For over twenty years I learned about children in the presence of six and seven year olds, and nothing better documents the small gems of my learning than the students’ writing. The students and I kept journals, writing back and forth daily to one another, which certainly provided writing opportunities for these beginning authors and allowed my writing to serve as an example. Yet, beyond the journals’ practical role of helping the students grow as readers and writers, the students’ entries introduced me to the amazing intelligence and thoughtfulness of young children.

Thin and quiet, Mandy’s personality was mirrored in her spare, beginning writing. In the spring I wrote about the garden I was planning, and Mandy asked what I would plant. I responded that I wasn’t sure, but that I didn’t have room for flowers and vegetables both. She advised that I better choose so the plants wouldn’t get stepped on. Even though her spelling was becoming easier to read, it would have been easy to miss the humor she found in her own advice and the small happy face that punctuated it. A month later Mandy’s family moved. In her journal she wrote, “Please don’t ever, ever forget me.” Because of Mandy, I took even more care to notice and respond to the ideas that kids shared.

It was most common for students to write about their daily experiences. Michael wrote, “Yesterday when I got off the bus little puffs of wind passed by. It felt good to me.” And Joseph noticed that “the snow looked like gold” on his way to school and illustrated his description with bursts of color across a white lawn. It was a surprise to me that six year olds experienced these kind of small moments much like I did and that they could so vividly describe their experiences.

Even if a writing assignment was contrived, like one I borrowed after hearing kids’ responses on the Johnny Carson show, first graders continued to teach me. I asked the kids what spring fever meant, and James wrote: “[It] means that more people might be getting fevers or colds, or the sniffles. But it might mean people are finding more lovers. It might mean the flowers are going away. Or more people are getting tired. It might mean you stay inside and dance.” Joseph, in contrast, approached me several times to say he didn’t know what to write. In spite of my assurance that he should do his best, I later found his paper on my desk with a small note stapled to it: “I ain’t gonna do this. I don’t know how.” My students’ writing transformed the quick laughs on the Carson show the night before. The sincerity of their efforts called me to treat their writing with respect, not as a source of amusement. I learned that their ideas mattered and could inspire amazing life poetry.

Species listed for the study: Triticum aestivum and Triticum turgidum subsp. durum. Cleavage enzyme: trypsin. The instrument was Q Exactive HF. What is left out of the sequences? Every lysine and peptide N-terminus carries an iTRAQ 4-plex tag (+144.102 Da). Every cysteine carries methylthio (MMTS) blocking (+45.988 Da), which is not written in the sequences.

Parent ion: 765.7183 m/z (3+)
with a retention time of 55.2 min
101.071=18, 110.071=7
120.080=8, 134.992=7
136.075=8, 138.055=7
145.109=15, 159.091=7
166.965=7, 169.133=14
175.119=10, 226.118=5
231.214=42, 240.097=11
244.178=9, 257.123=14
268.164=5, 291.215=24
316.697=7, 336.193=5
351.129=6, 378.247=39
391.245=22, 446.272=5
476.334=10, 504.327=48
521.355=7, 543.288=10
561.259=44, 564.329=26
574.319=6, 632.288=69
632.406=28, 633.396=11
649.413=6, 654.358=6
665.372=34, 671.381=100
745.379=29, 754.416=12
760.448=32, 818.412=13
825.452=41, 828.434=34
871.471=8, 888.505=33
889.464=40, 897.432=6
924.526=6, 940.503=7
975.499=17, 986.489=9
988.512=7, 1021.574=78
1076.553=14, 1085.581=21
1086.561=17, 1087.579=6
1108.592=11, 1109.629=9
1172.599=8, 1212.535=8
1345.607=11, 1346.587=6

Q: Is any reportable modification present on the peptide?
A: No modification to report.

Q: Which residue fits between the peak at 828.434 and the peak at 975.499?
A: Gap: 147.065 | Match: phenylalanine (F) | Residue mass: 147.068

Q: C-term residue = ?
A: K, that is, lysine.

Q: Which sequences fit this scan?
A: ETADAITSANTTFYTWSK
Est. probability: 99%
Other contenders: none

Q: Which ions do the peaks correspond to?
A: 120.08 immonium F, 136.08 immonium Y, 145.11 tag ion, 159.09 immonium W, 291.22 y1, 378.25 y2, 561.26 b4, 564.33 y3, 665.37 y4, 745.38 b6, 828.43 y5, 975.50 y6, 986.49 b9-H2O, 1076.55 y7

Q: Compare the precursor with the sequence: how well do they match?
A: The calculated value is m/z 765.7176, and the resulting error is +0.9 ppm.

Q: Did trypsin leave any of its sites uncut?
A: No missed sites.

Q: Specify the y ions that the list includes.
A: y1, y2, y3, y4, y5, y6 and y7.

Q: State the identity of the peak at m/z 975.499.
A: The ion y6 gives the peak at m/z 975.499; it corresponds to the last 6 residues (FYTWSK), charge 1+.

Erin brought a keen eye to the talents of her classmates and used writing to compliment them during an end-of-the-year letter project. It seemed she intuitively understood the encouraging power of words: “Dear Arthur,” she wrote. “I like you because you’re like the Incredible Hulk. You’re cool all the time, too. You’re snazzy and jazzy and razzamatazzy. You are the best fighter.” And to Krista she wrote, “I like you because you are beautiful and so calm. You’re so unique, so intelligent, so feminine. You sing nicely. You look like a ballerina. Love, Erin.” In letter after letter, she identified her classmates’ strengths. Most poignant was the letter she wrote to herself: “Dear Me, I like you because you’re an author and you went to the Young Author’s Conference. I’ll tell you a secret. How about it, me? Okay, here’s the secret. Me, do you have any friends?” Makeesh decided to write a second letter to Erin, warning her that, “You shouldn’t write to your own self. People be talking!”

Over a career I’ve taught every subject area, including music and art, as well as my area of expertise, literacy. I’ve developed lessons based on research and national standards, and used many different curriculum materials to support kids’ learning. But in the end, the most important work I’ve done is to help students develop the tools to make sense of their experiences, to express their ideas, and to follow their passions. Then I’ve paid very close attention, allowing me to form a relationship with each one. And while I’ve played an important role as the teacher, I’ve also been privileged to be a part of each unique classroom community.

Indeed, when Anne wrote, “You are very, very, very, very, very, very, very, very special, Ms. Egawa,” I became more of that special teacher who has now touched the lives of close to 2,000 children. I never imagined these experiences when I chose teaching as my life’s work.

I now carry within me a rich tapestry woven from each of these young voices, much of it preserved in writing. Their observations of the world changed how I see it, and how I see myself. Fortunately, I’ve also learned that a teacher’s learning is never complete. Seth reminded me of this final point on his last day of first grade: “Dear Ms. Egawa, You weren’t always a good teacher, but when you were, it was fun.”